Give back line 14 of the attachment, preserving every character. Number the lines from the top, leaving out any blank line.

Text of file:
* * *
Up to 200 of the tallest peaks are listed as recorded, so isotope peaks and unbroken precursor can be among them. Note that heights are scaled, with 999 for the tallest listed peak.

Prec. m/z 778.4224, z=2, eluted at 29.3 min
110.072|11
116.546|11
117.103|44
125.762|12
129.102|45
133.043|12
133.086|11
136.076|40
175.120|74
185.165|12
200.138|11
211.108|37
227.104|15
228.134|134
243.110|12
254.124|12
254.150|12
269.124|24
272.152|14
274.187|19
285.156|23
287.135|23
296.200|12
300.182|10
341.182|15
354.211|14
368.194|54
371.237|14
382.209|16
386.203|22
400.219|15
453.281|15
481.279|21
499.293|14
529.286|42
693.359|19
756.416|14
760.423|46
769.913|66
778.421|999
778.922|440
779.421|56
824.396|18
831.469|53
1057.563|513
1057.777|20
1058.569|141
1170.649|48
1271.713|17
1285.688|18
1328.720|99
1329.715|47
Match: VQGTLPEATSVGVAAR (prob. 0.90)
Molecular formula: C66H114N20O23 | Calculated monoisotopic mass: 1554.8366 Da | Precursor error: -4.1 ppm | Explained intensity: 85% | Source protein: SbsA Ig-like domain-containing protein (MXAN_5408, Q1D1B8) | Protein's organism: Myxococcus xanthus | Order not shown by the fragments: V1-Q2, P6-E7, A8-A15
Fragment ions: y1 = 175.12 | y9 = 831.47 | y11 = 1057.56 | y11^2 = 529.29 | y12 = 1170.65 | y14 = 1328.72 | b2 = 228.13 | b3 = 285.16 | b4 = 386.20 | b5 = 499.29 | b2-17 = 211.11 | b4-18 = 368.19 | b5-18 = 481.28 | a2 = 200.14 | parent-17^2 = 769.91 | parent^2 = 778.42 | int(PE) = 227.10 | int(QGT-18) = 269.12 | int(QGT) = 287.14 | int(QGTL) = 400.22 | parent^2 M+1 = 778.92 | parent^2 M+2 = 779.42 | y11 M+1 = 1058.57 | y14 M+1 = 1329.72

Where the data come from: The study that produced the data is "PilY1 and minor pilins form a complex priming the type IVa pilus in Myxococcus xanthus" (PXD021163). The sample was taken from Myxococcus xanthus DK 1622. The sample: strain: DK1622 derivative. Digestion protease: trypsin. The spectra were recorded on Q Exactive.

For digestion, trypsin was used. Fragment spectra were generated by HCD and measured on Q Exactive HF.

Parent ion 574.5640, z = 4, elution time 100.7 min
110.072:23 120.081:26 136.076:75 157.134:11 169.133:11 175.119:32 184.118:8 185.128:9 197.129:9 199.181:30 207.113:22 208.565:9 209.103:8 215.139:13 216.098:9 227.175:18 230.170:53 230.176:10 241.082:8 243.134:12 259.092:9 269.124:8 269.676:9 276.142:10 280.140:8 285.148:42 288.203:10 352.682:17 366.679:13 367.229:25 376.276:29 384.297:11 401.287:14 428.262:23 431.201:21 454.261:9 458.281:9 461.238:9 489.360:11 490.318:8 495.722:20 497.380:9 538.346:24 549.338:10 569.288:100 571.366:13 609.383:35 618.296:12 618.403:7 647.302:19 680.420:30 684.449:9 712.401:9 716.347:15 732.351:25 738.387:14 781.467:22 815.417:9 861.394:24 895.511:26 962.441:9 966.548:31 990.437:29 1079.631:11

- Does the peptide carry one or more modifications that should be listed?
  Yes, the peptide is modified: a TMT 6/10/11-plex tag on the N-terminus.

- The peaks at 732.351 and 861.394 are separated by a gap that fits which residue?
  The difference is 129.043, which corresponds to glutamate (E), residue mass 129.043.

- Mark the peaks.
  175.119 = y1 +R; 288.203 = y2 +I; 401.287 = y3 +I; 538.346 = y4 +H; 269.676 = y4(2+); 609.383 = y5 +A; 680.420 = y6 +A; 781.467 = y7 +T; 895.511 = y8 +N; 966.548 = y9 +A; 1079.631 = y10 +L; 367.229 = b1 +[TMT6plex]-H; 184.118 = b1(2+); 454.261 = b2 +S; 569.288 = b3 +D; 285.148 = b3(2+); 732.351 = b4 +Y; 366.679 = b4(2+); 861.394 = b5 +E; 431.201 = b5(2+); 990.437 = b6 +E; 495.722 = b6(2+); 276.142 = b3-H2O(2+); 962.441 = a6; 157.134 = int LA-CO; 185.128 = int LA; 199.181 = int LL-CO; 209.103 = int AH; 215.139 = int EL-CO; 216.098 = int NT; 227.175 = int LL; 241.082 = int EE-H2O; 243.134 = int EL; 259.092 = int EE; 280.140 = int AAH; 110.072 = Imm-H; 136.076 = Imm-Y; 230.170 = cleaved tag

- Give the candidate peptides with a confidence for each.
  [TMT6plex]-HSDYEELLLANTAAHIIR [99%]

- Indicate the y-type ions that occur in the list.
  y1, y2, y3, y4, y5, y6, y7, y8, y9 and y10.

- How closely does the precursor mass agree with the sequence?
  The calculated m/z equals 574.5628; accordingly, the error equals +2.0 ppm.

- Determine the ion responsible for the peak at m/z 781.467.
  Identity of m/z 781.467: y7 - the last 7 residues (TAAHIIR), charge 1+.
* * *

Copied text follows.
211.108|37